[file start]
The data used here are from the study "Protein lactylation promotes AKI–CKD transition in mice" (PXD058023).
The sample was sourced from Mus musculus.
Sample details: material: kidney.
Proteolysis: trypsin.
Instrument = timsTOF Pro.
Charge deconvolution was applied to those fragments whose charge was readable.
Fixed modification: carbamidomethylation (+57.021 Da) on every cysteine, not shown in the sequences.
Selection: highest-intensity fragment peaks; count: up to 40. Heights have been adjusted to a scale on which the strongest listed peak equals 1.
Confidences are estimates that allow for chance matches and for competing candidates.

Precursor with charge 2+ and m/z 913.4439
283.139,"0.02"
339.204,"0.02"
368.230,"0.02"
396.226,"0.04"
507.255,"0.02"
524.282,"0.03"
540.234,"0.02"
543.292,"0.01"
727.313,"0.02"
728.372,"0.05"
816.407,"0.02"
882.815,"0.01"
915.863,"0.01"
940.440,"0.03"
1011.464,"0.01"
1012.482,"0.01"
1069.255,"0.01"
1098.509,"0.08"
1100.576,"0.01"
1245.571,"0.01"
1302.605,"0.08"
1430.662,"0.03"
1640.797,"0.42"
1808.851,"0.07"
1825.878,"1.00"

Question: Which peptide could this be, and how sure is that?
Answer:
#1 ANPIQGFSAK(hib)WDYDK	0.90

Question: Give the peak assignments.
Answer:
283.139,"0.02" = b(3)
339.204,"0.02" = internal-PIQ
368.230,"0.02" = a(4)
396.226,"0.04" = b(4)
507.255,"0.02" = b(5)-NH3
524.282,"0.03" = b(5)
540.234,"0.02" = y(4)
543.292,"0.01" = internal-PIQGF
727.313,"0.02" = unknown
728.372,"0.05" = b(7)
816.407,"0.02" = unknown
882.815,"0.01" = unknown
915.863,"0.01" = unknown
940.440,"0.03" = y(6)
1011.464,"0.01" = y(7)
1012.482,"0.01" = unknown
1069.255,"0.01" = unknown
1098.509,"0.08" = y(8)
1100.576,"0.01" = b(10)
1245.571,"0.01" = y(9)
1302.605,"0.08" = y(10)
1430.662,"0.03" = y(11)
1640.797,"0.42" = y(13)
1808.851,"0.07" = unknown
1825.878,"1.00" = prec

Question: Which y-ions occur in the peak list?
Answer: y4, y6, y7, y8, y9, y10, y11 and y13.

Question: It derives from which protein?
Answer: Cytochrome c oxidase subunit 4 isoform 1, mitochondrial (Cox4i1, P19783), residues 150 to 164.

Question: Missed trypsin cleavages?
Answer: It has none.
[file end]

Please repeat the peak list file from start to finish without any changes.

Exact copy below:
The data used here are from the study "Protein lactylation promotes AKI–CKD transition in mice" (PXD058023).
The sample was sourced from Mus musculus.
Sample details: material: kidney.
Proteolysis: trypsin.
Instrument = timsTOF Pro.
Charge deconvolution was applied to those fragments whose charge was readable.
Fixed modification: carbamidomethylation (+57.021 Da) on every cysteine, not shown in the sequences.
Selection: highest-intensity fragment peaks; count: up to 40. Heights have been adjusted to a scale on which the strongest listed peak equals 1.
Confidences are estimates that allow for chance matches and for competing candidates.

Precursor with charge 2+ and m/z 913.4439
283.139,"0.02"
339.204,"0.02"
368.230,"0.02"
396.226,"0.04"
507.255,"0.02"
524.282,"0.03"
540.234,"0.02"
543.292,"0.01"
727.313,"0.02"
728.372,"0.05"
816.407,"0.02"
882.815,"0.01"
915.863,"0.01"
940.440,"0.03"
1011.464,"0.01"
1012.482,"0.01"
1069.255,"0.01"
1098.509,"0.08"
1100.576,"0.01"
1245.571,"0.01"
1302.605,"0.08"
1430.662,"0.03"
1640.797,"0.42"
1808.851,"0.07"
1825.878,"1.00"

Question: Which peptide could this be, and how sure is that?
Answer:
#1 ANPIQGFSAK(hib)WDYDK	0.90

Question: Give the peak assignments.
Answer:
283.139,"0.02" = b(3)
339.204,"0.02" = internal-PIQ
368.230,"0.02" = a(4)
396.226,"0.04" = b(4)
507.255,"0.02" = b(5)-NH3
524.282,"0.03" = b(5)
540.234,"0.02" = y(4)
543.292,"0.01" = internal-PIQGF
727.313,"0.02" = unknown
728.372,"0.05" = b(7)
816.407,"0.02" = unknown
882.815,"0.01" = unknown
915.863,"0.01" = unknown
940.440,"0.03" = y(6)
1011.464,"0.01" = y(7)
1012.482,"0.01" = unknown
1069.255,"0.01" = unknown
1098.509,"0.08" = y(8)
1100.576,"0.01" = b(10)
1245.571,"0.01" = y(9)
1302.605,"0.08" = y(10)
1430.662,"0.03" = y(11)
1640.797,"0.42" = y(13)
1808.851,"0.07" = unknown
1825.878,"1.00" = prec

Question: Which y-ions occur in the peak list?
Answer: y4, y6, y7, y8, y9, y10, y11 and y13.

Question: It derives from which protein?
Answer: Cytochrome c oxidase subunit 4 isoform 1, mitochondrial (Cox4i1, P19783), residues 150 to 164.

Question: Missed trypsin cleavages?
Answer: It has none.